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I haven’t been sleeping well again. Not sure what’s changed that’s brought me back into that evil cycle. So far the nightmares haven’t come with the insomnia. That’s something that I hope never comes back. But it has made it hard to get through the day. Puts every thing else into shit. I wanted to pick more time up this week, but Read the rest of this entry
Do you find yourself unable to sleep or waking up night after night? Residual stress, worry, and anger from your day can make it very difficult to sleep well.
- If anxiety or chronic worrying dominates your thoughts at night, there are steps you can take to learn to break the mental habit and look at life from a more positive perspective. Even counting sheep is more productive than worrying at bedtime.
- If the stress of work, family, or school is keeping you awake, you may need help with stress management. By learning how to manage your time effectively, handle stress in a productive way, and maintain a calm, positive outlook, you’ll be able to sleep better at night.
- The more overstimulated your brain becomes during the day, the harder it can be slow down and unwind at night. During the day, many of us over-stress our brains by constantly interrupting tasks to check our phones, emails, or social media. Try to set aside specific times for these things, and focus on one task at a time. When it comes to getting to sleep at night, your brain won’t be accustomed to seeking fresh stimulation and you’ll be better able to unwind.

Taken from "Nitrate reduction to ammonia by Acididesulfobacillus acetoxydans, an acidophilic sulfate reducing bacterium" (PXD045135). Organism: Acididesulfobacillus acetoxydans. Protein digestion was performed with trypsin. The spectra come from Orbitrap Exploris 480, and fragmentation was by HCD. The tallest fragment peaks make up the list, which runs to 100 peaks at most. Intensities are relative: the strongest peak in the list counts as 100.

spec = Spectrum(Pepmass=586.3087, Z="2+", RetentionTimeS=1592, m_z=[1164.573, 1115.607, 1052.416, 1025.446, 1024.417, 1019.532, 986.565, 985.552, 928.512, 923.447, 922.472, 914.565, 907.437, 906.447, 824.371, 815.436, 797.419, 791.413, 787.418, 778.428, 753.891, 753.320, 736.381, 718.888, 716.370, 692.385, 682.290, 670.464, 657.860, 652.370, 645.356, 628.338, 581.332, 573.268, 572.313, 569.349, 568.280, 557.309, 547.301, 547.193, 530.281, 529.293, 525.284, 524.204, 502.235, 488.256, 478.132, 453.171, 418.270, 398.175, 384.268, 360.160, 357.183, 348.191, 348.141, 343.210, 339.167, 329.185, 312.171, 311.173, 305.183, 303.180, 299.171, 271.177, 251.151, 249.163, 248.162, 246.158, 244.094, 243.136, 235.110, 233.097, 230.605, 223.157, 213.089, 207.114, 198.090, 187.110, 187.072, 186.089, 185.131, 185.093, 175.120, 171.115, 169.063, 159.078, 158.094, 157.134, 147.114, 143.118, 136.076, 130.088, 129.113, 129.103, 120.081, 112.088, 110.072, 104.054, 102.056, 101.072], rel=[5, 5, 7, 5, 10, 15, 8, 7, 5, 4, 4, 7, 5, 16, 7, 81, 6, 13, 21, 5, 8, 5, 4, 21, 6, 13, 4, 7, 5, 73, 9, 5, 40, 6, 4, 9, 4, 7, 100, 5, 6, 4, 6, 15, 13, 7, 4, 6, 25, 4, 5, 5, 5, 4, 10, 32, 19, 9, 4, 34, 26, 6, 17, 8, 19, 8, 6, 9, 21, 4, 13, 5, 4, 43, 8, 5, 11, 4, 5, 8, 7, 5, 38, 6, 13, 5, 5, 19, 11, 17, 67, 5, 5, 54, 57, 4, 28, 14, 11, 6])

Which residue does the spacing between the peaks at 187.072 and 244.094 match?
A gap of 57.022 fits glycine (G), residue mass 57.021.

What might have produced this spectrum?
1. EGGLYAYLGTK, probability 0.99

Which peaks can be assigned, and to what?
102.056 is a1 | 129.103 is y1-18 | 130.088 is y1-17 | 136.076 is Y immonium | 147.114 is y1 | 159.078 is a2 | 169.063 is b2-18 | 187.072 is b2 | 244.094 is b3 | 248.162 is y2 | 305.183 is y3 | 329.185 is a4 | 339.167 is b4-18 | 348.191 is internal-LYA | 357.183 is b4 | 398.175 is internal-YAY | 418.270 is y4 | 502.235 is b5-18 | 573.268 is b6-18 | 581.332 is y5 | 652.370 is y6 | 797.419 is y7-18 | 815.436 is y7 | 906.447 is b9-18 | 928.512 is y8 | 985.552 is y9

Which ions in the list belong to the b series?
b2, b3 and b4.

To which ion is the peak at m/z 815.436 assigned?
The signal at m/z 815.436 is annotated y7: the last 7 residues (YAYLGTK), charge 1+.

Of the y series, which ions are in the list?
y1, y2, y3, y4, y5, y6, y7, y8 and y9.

Melatonin is a naturally occurring hormone controlled by light exposure that helps regulate your sleep-wake cycle. Your brain secretes more melatonin when it’s dark—making you sleepy—and less when it’s light—making you more alert. However, many aspects of modern life can alter your body’s production of melatonin and shift your circadian rhythm. Read the rest of this entry
Sleepiness increases attention lapses, slows reaction time and cognitive processing, and makes the drowsy driver as dangerous as one who is impaired by alcohol. This was demonstrated by results from studies with adults who were exposed to extended periods of wakefulness and then subjected to grammatical reasoning and psycho-motor testing. After 24 hours of wakefulness, the subjects’ Read the rest of this entry
Your daytime eating habits play a role in how well you sleep, especially in the hours before bedtime.
- Limit caffeine and nicotine. You might be surprised to know that caffeine can cause sleep problems up to ten to twelve hours after drinking it! Similarly, smoking is another stimulant that can disrupt your sleep, especially if you smoke close to bedtime.
- Avoid big meals at night. Try to make dinnertime earlier in the evening, and avoid heavy, rich foods within two hours of bed. Spicy or acidic foods can cause stomach trouble and heartburn.
- Avoid alcohol before bed. While a nightcap may help you relax, it interferes with your sleep cycle once you’re out.
- Avoid drinking too many liquids in the evening. Drinking lots of fluids may result in frequent bathroom trips throughout the night.
It’s normal to wake briefly during the night but if you’re having trouble falling back asleep, these tips may help: Read the rest of this entry
Getting in sync with your body’s natural sleep-wake cycle, or circadian rhythm, is one of the most important strategies for sleeping better. If you keep a regular sleep-wake schedule you’ll feel much more refreshed and energized than if you sleep the same number of hours at different times, even if you only alter your sleep schedule by an hour or two. Read the rest of this entry
Regular exercisers sleep better and feel less sleepy during the day. Regular exercise also improves the symptoms of insomnia and sleep apnea and increases the amount of time you spend in the deep, restorative stages of sleep. Read the rest of this entry